The Cabrini Diversity department held an event on campus encouraging students to express themselves through poems, stories, music, stand-up comedy or the spoken word.
The event, “Free Expressions,” was held on campus in Grace Hall on Wednesday, Feb. 3. Melissa Waters, director of student diversity, was in charge of the event and kept guests mingling throughout the night.
“Initially this event started as kind of an open opportunity for students to meet other students. This year and this semester we decided to really focus on that performance piece so that if people have a skill, they have an opportunity to be a part of something and show off that skill,” Waters said.
There are three groups within the Cabrini student diversity department. They include Sanctuary (lesbians, gays, bisexual and transgender), La Raza (hispanic group) and the black student union (BSU).
“What we try to do on campus is give students of these backgrounds a chance to express themselves and organize events like dances, discussions and raise awareness on campus. We also try to reach all students on campus so that we can expand beyond these three groups to all types of diverse students on campus,” Felicia Melvin, sophomore communication major and student diversity leader, said.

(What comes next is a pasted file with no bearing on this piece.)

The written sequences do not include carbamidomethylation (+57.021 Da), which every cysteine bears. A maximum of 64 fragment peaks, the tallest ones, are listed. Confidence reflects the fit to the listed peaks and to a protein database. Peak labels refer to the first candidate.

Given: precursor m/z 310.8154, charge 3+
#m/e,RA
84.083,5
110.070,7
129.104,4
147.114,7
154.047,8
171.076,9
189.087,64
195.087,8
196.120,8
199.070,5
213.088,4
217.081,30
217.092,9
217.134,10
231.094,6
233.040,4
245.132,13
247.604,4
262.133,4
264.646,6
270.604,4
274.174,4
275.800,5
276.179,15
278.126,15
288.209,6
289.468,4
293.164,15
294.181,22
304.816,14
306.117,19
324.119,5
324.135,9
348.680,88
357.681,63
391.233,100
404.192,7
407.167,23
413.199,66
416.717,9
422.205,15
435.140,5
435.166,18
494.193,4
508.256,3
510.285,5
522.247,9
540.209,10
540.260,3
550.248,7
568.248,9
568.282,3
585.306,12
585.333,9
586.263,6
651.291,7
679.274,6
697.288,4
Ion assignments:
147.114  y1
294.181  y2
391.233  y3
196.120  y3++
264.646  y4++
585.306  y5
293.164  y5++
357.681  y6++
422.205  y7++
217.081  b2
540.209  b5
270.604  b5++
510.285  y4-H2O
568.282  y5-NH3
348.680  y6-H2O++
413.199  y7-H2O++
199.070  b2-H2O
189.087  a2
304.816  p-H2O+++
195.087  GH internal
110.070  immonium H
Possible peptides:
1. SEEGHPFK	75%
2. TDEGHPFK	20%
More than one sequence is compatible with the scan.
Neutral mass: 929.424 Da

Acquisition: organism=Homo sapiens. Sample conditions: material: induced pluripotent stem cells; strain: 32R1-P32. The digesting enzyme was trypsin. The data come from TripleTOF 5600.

Guests, including Brother Dominic Wetzel, Sapphira Griffin and Sarah Frazier, gave performances from stand-up comedy to more serious spoken words.
“There’s a lot of people on campus who are very talented and they don’t really have an outlet for it. There’s no place for the spoken word or just for people that have something to say. This is laid back, there’s not really a competition, it’s mellow,” Sarah Frazier, senior psychology major and student diversity leader, said.
The student diversity department holds meetings every second and fourth Wednesday of each month to openly discuss topics on students’ minds.
The department also hosts events such as “Speaker Spotlight” and “RAW.” “Speaker Spotlight” is a lecture from a speaker about a diversity topic. “RAW” is an event where students come together to discuss different topics important to them like interracial dating.
The night was filled with great food, music, performances and new friendships. Everyone got the chance to mingle with new groups of people and enjoy other students’ talents.
“Every student here is different. Diversity in my mind is not just about ethnicity, sexual orientation or religion. We all have individual gifts that make us different from other people, so we need an opportunity to celebrate the fact that we can all learn things, we can all focus on social justice issues, but at the end of the day we’re all different and that’s great,” Waters said.